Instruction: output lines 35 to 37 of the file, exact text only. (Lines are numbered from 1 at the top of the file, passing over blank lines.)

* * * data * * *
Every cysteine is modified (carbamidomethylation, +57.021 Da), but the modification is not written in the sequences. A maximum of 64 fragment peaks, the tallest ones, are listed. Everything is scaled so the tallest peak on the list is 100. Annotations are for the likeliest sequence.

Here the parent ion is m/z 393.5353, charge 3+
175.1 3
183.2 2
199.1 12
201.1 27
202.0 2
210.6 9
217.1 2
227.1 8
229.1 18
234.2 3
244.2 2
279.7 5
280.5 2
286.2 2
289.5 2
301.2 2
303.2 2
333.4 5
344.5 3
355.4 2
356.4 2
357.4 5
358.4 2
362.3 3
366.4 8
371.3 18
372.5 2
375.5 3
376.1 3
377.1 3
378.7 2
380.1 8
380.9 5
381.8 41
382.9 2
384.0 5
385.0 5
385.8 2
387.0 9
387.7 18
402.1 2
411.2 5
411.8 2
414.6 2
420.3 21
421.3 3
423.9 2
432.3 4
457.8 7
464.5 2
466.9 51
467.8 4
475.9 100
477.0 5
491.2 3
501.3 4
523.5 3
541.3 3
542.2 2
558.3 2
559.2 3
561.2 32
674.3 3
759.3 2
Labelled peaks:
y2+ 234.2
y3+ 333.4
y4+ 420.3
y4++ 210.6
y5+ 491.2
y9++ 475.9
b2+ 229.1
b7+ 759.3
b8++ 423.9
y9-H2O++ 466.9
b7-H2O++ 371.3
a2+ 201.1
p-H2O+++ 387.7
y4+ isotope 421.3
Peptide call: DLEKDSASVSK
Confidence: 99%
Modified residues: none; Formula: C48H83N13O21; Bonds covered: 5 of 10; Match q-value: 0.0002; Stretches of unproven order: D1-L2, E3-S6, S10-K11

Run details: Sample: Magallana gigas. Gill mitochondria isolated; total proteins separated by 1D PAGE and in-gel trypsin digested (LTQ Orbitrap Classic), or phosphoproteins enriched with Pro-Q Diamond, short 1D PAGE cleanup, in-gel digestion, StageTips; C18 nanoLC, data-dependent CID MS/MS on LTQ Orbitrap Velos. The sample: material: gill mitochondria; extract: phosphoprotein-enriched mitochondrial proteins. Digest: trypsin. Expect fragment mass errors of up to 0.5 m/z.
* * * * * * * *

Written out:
380.9 5
381.8 41
382.9 2